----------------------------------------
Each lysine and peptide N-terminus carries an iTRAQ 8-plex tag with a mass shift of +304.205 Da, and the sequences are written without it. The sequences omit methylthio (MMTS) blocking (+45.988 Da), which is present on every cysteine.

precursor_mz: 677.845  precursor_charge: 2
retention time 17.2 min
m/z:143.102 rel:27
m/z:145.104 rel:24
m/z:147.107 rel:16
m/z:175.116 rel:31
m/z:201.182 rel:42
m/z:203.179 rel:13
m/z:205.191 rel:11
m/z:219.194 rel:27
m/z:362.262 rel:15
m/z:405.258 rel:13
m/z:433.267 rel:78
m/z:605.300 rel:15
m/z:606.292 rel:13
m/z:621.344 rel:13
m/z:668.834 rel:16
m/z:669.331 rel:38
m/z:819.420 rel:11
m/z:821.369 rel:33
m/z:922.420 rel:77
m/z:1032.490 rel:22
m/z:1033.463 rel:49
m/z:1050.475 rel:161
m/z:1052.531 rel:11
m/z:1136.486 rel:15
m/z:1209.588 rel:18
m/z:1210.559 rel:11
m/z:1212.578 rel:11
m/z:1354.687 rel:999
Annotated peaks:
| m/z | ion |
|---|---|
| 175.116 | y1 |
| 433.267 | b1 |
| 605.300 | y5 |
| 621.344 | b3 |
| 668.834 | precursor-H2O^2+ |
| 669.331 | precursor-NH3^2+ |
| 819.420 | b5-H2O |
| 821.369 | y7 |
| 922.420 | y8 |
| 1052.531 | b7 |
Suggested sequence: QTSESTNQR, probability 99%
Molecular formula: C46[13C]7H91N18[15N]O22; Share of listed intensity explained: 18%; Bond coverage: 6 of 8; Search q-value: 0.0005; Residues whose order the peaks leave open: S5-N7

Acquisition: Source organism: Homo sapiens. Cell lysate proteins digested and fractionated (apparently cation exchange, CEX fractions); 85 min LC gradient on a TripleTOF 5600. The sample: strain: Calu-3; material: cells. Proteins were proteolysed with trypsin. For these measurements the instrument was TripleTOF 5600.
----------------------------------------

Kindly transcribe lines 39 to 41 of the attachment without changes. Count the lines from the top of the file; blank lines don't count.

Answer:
| 668.834 | precursor-H2O^2+ |
| 669.331 | precursor-NH3^2+ |
| 819.420 | b5-H2O |